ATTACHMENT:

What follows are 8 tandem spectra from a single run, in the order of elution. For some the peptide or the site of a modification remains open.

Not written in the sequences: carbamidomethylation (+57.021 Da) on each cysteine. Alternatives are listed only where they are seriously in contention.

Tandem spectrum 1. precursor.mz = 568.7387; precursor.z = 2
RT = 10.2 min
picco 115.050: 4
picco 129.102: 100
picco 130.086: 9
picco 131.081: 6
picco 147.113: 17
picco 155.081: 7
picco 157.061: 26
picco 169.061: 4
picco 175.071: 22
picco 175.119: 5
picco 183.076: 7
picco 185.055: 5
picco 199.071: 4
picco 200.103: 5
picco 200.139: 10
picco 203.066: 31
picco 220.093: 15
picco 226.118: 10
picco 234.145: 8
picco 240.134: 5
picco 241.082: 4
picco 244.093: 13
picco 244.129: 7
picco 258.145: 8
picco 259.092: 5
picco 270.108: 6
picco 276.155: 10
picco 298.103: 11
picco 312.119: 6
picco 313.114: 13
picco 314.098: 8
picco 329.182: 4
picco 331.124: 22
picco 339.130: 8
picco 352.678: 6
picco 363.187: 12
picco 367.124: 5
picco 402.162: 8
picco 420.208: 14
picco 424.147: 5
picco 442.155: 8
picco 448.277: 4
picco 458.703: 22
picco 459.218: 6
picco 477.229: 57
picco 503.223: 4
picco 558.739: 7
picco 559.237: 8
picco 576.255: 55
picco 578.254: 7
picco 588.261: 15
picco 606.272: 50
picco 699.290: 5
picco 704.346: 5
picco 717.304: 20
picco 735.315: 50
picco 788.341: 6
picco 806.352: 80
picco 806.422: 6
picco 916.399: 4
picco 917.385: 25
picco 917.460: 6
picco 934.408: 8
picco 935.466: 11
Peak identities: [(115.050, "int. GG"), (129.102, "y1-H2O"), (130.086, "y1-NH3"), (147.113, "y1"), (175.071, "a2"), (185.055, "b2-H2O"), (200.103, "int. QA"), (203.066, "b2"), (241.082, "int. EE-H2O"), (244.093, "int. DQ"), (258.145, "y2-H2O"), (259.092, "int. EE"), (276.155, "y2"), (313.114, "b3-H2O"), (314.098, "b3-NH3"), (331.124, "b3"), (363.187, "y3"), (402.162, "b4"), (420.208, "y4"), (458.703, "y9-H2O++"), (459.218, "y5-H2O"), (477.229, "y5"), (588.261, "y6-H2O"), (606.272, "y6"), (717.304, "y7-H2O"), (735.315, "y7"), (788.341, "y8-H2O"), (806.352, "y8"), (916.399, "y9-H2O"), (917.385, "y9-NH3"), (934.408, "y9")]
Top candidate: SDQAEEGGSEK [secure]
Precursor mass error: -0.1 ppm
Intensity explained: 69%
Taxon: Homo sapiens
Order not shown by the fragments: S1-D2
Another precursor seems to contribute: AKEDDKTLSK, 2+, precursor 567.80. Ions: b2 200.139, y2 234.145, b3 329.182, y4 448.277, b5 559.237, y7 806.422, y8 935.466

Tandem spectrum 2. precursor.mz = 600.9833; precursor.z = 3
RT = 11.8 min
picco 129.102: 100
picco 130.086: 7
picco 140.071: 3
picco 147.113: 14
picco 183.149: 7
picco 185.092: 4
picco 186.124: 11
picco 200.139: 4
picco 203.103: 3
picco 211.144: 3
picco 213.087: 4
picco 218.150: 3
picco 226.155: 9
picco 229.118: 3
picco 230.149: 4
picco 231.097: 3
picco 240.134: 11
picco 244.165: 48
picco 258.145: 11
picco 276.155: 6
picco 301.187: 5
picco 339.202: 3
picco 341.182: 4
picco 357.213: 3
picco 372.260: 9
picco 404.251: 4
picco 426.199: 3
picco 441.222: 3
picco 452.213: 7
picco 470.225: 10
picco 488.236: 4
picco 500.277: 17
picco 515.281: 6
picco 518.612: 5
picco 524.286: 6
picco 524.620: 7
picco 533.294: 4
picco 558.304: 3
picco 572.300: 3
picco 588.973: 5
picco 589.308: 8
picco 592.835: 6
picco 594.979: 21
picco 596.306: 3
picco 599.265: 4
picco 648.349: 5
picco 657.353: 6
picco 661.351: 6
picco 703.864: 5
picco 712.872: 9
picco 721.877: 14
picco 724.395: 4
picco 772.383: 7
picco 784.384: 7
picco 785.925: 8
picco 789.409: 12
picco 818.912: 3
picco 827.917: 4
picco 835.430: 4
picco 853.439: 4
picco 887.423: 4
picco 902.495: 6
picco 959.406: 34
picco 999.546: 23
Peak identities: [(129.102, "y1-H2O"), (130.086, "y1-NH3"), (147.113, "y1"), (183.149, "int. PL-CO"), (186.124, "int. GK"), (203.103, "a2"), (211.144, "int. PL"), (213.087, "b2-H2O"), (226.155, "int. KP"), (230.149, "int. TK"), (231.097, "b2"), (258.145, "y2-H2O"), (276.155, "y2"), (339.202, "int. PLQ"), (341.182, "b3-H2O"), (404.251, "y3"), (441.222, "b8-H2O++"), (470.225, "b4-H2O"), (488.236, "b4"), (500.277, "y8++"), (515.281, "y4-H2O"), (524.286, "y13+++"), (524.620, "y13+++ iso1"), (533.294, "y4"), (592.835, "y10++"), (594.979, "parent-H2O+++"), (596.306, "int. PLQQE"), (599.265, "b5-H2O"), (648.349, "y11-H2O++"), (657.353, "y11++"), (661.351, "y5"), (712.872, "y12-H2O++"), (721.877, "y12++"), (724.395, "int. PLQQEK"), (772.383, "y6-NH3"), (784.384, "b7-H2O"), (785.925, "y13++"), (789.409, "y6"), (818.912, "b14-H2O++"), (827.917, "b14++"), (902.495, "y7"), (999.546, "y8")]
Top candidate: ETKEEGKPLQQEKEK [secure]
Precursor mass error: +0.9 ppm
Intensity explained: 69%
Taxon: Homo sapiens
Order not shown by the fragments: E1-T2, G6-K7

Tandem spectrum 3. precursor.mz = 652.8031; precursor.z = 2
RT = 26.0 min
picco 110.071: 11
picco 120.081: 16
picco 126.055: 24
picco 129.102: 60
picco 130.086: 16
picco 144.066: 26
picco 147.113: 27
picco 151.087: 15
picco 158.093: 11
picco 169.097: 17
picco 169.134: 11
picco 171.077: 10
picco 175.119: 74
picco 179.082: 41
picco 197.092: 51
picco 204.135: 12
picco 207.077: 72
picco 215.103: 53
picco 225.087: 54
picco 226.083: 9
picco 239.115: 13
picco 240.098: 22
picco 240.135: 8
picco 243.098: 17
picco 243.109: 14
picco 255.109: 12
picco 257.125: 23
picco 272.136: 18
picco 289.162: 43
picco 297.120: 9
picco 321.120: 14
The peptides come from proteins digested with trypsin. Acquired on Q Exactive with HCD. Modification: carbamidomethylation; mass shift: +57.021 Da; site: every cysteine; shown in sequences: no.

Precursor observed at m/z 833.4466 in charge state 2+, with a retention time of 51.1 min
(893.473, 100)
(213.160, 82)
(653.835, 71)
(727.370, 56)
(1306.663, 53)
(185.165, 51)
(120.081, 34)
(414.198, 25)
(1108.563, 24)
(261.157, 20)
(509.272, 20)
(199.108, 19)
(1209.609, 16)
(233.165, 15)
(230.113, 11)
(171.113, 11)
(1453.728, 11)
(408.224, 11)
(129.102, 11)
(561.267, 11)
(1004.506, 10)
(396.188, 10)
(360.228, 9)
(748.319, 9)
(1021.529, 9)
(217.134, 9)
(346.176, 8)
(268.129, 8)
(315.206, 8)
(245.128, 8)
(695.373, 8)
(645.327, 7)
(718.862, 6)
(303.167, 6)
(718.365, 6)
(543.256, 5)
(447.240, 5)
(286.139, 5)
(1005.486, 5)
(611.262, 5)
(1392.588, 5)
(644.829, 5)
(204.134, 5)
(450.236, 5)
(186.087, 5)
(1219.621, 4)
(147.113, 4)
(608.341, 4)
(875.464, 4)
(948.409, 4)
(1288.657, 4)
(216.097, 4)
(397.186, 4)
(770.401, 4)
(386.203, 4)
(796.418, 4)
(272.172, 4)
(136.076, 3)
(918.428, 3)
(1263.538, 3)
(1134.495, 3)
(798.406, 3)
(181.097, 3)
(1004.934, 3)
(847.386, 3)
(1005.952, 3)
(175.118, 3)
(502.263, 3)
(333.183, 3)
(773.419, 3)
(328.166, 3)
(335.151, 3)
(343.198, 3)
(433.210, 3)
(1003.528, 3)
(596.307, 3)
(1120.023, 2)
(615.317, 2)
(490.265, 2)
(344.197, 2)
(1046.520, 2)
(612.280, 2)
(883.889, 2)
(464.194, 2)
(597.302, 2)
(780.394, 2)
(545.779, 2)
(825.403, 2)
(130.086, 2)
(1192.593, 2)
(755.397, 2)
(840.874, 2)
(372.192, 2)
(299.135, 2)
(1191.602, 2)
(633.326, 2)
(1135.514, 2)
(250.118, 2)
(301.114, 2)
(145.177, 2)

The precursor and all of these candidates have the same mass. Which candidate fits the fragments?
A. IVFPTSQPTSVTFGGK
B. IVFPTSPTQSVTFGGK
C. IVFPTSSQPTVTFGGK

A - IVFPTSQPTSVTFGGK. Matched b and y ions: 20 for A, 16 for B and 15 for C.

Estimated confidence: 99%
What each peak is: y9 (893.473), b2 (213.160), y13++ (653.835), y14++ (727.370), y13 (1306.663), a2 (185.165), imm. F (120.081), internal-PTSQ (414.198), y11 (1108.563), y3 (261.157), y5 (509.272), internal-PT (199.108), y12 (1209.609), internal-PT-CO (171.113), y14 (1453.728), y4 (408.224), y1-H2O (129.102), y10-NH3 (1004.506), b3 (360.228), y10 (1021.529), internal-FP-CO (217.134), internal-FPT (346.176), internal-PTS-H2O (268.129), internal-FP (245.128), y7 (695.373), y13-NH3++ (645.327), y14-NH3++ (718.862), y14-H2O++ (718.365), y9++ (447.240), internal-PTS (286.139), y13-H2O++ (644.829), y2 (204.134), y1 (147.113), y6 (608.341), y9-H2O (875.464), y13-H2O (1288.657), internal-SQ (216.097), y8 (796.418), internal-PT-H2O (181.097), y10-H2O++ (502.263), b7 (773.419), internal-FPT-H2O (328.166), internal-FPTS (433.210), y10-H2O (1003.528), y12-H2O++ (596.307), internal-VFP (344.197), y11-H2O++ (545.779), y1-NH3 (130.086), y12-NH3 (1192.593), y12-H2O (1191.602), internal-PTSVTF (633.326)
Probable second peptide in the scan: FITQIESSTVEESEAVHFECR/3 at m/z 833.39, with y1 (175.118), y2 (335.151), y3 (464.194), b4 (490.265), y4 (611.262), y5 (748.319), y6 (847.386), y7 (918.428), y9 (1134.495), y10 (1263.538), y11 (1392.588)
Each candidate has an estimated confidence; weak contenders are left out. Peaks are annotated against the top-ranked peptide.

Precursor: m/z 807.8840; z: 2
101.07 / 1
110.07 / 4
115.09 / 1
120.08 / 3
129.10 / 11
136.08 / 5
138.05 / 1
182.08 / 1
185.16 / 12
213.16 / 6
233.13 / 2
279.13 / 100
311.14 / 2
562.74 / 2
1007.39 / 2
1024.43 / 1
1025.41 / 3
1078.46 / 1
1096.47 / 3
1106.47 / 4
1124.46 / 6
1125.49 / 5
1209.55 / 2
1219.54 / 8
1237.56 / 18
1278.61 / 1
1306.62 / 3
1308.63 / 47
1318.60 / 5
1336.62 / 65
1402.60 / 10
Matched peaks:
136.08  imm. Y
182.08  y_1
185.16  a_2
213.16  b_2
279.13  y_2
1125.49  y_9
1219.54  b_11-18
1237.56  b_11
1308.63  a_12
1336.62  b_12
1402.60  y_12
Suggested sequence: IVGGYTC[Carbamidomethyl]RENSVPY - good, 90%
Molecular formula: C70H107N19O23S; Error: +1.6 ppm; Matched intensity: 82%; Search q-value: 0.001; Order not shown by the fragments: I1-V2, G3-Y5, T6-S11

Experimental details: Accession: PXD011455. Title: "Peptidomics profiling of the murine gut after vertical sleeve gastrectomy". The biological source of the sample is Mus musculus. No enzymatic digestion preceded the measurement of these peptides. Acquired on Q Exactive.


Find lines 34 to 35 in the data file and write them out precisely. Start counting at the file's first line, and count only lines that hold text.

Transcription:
picco 313.114: 13
picco 314.098: 8